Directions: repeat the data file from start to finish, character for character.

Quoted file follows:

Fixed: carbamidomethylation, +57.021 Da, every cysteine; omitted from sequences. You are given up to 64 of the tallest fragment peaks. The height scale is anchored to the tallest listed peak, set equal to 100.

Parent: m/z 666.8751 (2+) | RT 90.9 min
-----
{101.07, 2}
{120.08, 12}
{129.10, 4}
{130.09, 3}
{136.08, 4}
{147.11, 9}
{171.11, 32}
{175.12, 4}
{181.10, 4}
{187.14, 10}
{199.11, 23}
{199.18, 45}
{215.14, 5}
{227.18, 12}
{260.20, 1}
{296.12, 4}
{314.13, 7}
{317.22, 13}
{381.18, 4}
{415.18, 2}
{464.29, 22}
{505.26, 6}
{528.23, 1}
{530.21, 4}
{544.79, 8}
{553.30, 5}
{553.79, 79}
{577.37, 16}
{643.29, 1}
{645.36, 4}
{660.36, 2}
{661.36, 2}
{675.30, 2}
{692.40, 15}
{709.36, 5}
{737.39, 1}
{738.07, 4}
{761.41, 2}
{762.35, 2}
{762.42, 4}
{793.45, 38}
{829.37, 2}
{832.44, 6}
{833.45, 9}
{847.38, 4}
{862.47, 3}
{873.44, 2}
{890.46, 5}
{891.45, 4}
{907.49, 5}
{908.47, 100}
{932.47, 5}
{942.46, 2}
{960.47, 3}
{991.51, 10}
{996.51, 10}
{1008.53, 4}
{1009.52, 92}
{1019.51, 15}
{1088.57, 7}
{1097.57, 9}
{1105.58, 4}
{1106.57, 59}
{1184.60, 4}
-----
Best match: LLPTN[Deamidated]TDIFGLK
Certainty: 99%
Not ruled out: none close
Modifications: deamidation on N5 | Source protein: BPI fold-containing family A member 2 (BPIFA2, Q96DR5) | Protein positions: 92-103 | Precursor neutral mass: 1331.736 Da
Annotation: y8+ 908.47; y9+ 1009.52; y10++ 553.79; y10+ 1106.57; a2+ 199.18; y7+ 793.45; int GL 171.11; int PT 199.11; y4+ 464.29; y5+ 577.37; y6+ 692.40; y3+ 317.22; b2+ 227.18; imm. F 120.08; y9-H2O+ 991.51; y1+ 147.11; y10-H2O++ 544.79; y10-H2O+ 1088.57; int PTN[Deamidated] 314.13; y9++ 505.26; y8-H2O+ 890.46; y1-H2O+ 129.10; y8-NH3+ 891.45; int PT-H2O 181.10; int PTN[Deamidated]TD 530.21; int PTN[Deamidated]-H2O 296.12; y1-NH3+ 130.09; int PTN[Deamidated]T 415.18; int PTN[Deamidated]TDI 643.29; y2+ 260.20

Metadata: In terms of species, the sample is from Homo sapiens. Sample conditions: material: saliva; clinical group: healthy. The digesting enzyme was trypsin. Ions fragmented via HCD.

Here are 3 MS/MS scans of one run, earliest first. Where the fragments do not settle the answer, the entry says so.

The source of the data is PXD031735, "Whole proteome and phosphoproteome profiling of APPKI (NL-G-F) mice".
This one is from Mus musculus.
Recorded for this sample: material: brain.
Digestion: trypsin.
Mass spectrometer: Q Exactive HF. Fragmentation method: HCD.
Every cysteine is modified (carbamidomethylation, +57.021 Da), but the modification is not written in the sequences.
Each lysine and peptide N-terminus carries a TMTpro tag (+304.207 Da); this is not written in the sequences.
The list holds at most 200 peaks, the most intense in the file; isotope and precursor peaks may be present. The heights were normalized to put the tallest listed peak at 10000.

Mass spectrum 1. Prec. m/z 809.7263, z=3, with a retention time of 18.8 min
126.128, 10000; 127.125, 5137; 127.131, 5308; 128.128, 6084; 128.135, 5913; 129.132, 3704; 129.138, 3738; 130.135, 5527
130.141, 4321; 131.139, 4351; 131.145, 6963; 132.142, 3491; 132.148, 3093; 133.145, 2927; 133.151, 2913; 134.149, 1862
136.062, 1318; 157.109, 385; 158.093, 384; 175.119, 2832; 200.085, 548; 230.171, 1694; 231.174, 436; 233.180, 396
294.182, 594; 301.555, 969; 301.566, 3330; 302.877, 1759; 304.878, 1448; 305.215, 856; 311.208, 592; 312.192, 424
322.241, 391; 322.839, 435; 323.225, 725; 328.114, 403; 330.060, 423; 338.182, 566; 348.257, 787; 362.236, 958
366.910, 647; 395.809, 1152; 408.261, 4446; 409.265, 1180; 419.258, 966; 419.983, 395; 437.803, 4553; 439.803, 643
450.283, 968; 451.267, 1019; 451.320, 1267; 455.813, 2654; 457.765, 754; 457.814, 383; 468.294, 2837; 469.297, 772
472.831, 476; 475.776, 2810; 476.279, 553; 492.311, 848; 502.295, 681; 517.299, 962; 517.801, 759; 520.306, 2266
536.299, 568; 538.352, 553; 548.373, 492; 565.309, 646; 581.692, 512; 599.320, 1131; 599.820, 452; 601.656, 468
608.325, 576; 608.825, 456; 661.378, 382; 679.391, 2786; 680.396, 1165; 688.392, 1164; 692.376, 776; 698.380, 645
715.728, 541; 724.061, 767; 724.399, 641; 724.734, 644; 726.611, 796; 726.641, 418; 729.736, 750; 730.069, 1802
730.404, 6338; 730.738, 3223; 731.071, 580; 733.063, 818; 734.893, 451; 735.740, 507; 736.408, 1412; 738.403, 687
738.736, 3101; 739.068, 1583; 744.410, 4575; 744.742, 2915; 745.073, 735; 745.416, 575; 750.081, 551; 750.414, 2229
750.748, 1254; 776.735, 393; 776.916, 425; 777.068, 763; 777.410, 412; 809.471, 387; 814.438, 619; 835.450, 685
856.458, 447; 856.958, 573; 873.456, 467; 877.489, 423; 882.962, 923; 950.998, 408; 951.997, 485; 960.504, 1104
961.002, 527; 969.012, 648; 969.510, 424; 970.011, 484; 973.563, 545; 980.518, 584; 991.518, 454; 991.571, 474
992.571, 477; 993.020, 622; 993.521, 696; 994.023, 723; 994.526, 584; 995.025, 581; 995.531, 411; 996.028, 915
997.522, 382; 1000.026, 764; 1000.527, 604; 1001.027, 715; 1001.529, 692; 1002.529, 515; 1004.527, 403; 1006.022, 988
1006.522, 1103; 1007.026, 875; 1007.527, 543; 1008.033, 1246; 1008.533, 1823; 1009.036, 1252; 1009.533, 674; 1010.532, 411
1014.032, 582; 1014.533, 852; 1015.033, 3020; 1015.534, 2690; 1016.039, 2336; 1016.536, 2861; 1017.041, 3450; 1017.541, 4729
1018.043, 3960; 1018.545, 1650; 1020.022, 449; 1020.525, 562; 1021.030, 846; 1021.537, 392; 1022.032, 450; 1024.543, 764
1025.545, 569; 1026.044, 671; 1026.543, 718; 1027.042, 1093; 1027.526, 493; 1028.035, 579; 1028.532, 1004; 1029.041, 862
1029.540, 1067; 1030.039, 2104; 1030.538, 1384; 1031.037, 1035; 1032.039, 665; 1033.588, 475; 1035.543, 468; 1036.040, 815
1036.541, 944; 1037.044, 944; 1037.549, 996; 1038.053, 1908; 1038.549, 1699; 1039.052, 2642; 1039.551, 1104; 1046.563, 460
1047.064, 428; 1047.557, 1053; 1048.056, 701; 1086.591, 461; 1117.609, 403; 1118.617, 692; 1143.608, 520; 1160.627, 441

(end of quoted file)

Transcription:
Fixed: carbamidomethylation, +57.021 Da, every cysteine; omitted from sequences. You are given up to 64 of the tallest fragment peaks. The height scale is anchored to the tallest listed peak, set equal to 100.

Parent: m/z 666.8751 (2+) | RT 90.9 min
-----
{101.07, 2}
{120.08, 12}
{129.10, 4}
{130.09, 3}
{136.08, 4}
{147.11, 9}
{171.11, 32}
{175.12, 4}
{181.10, 4}
{187.14, 10}
{199.11, 23}
{199.18, 45}
{215.14, 5}
{227.18, 12}
{260.20, 1}
{296.12, 4}
{314.13, 7}
{317.22, 13}
{381.18, 4}
{415.18, 2}
{464.29, 22}
{505.26, 6}
{528.23, 1}
{530.21, 4}
{544.79, 8}
{553.30, 5}
{553.79, 79}
{577.37, 16}
{643.29, 1}
{645.36, 4}
{660.36, 2}
{661.36, 2}
{675.30, 2}
{692.40, 15}
{709.36, 5}
{737.39, 1}
{738.07, 4}
{761.41, 2}
{762.35, 2}
{762.42, 4}
{793.45, 38}
{829.37, 2}
{832.44, 6}
{833.45, 9}
{847.38, 4}
{862.47, 3}
{873.44, 2}
{890.46, 5}
{891.45, 4}
{907.49, 5}
{908.47, 100}
{932.47, 5}
{942.46, 2}
{960.47, 3}
{991.51, 10}
{996.51, 10}
{1008.53, 4}
{1009.52, 92}
{1019.51, 15}
{1088.57, 7}
{1097.57, 9}
{1105.58, 4}
{1106.57, 59}
{1184.60, 4}
-----
Best match: LLPTN[Deamidated]TDIFGLK
Certainty: 99%
Not ruled out: none close
Modifications: deamidation on N5 | Source protein: BPI fold-containing family A member 2 (BPIFA2, Q96DR5) | Protein positions: 92-103 | Precursor neutral mass: 1331.736 Da
Annotation: y8+ 908.47; y9+ 1009.52; y10++ 553.79; y10+ 1106.57; a2+ 199.18; y7+ 793.45; int GL 171.11; int PT 199.11; y4+ 464.29; y5+ 577.37; y6+ 692.40; y3+ 317.22; b2+ 227.18; imm. F 120.08; y9-H2O+ 991.51; y1+ 147.11; y10-H2O++ 544.79; y10-H2O+ 1088.57; int PTN[Deamidated] 314.13; y9++ 505.26; y8-H2O+ 890.46; y1-H2O+ 129.10; y8-NH3+ 891.45; int PT-H2O 181.10; int PTN[Deamidated]TD 530.21; int PTN[Deamidated]-H2O 296.12; y1-NH3+ 130.09; int PTN[Deamidated]T 415.18; int PTN[Deamidated]TDI 643.29; y2+ 260.20

Metadata: In terms of species, the sample is from Homo sapiens. Sample conditions: material: saliva; clinical group: healthy. The digesting enzyme was trypsin. Ions fragmented via HCD.

Here are 3 MS/MS scans of one run, earliest first. Where the fragments do not settle the answer, the entry says so.

The source of the data is PXD031735, "Whole proteome and phosphoproteome profiling of APPKI (NL-G-F) mice".
This one is from Mus musculus.
Recorded for this sample: material: brain.
Digestion: trypsin.
Mass spectrometer: Q Exactive HF. Fragmentation method: HCD.
Every cysteine is modified (carbamidomethylation, +57.021 Da), but the modification is not written in the sequences.
Each lysine and peptide N-terminus carries a TMTpro tag (+304.207 Da); this is not written in the sequences.
The list holds at most 200 peaks, the most intense in the file; isotope and precursor peaks may be present. The heights were normalized to put the tallest listed peak at 10000.

Mass spectrum 1. Prec. m/z 809.7263, z=3, with a retention time of 18.8 min
126.128, 10000; 127.125, 5137; 127.131, 5308; 128.128, 6084; 128.135, 5913; 129.132, 3704; 129.138, 3738; 130.135, 5527
130.141, 4321; 131.139, 4351; 131.145, 6963; 132.142, 3491; 132.148, 3093; 133.145, 2927; 133.151, 2913; 134.149, 1862
136.062, 1318; 157.109, 385; 158.093, 384; 175.119, 2832; 200.085, 548; 230.171, 1694; 231.174, 436; 233.180, 396
294.182, 594; 301.555, 969; 301.566, 3330; 302.877, 1759; 304.878, 1448; 305.215, 856; 311.208, 592; 312.192, 424
322.241, 391; 322.839, 435; 323.225, 725; 328.114, 403; 330.060, 423; 338.182, 566; 348.257, 787; 362.236, 958
366.910, 647; 395.809, 1152; 408.261, 4446; 409.265, 1180; 419.258, 966; 419.983, 395; 437.803, 4553; 439.803, 643
450.283, 968; 451.267, 1019; 451.320, 1267; 455.813, 2654; 457.765, 754; 457.814, 383; 468.294, 2837; 469.297, 772
472.831, 476; 475.776, 2810; 476.279, 553; 492.311, 848; 502.295, 681; 517.299, 962; 517.801, 759; 520.306, 2266
536.299, 568; 538.352, 553; 548.373, 492; 565.309, 646; 581.692, 512; 599.320, 1131; 599.820, 452; 601.656, 468
608.325, 576; 608.825, 456; 661.378, 382; 679.391, 2786; 680.396, 1165; 688.392, 1164; 692.376, 776; 698.380, 645
715.728, 541; 724.061, 767; 724.399, 641; 724.734, 644; 726.611, 796; 726.641, 418; 729.736, 750; 730.069, 1802
730.404, 6338; 730.738, 3223; 731.071, 580; 733.063, 818; 734.893, 451; 735.740, 507; 736.408, 1412; 738.403, 687
738.736, 3101; 739.068, 1583; 744.410, 4575; 744.742, 2915; 745.073, 735; 745.416, 575; 750.081, 551; 750.414, 2229
750.748, 1254; 776.735, 393; 776.916, 425; 777.068, 763; 777.410, 412; 809.471, 387; 814.438, 619; 835.450, 685
856.458, 447; 856.958, 573; 873.456, 467; 877.489, 423; 882.962, 923; 950.998, 408; 951.997, 485; 960.504, 1104
961.002, 527; 969.012, 648; 969.510, 424; 970.011, 484; 973.563, 545; 980.518, 584; 991.518, 454; 991.571, 474
992.571, 477; 993.020, 622; 993.521, 696; 994.023, 723; 994.526, 584; 995.025, 581; 995.531, 411; 996.028, 915
997.522, 382; 1000.026, 764; 1000.527, 604; 1001.027, 715; 1001.529, 692; 1002.529, 515; 1004.527, 403; 1006.022, 988
1006.522, 1103; 1007.026, 875; 1007.527, 543; 1008.033, 1246; 1008.533, 1823; 1009.036, 1252; 1009.533, 674; 1010.532, 411
1014.032, 582; 1014.533, 852; 1015.033, 3020; 1015.534, 2690; 1016.039, 2336; 1016.536, 2861; 1017.041, 3450; 1017.541, 4729
1018.043, 3960; 1018.545, 1650; 1020.022, 449; 1020.525, 562; 1021.030, 846; 1021.537, 392; 1022.032, 450; 1024.543, 764
1025.545, 569; 1026.044, 671; 1026.543, 718; 1027.042, 1093; 1027.526, 493; 1028.035, 579; 1028.532, 1004; 1029.041, 862
1029.540, 1067; 1030.039, 2104; 1030.538, 1384; 1031.037, 1035; 1032.039, 665; 1033.588, 475; 1035.543, 468; 1036.040, 815
1036.541, 944; 1037.044, 944; 1037.549, 996; 1038.053, 1908; 1038.549, 1699; 1039.052, 2642; 1039.551, 1104; 1046.563, 460
1047.064, 428; 1047.557, 1053; 1048.056, 701; 1086.591, 461; 1117.609, 403; 1118.617, 692; 1143.608, 520; 1160.627, 441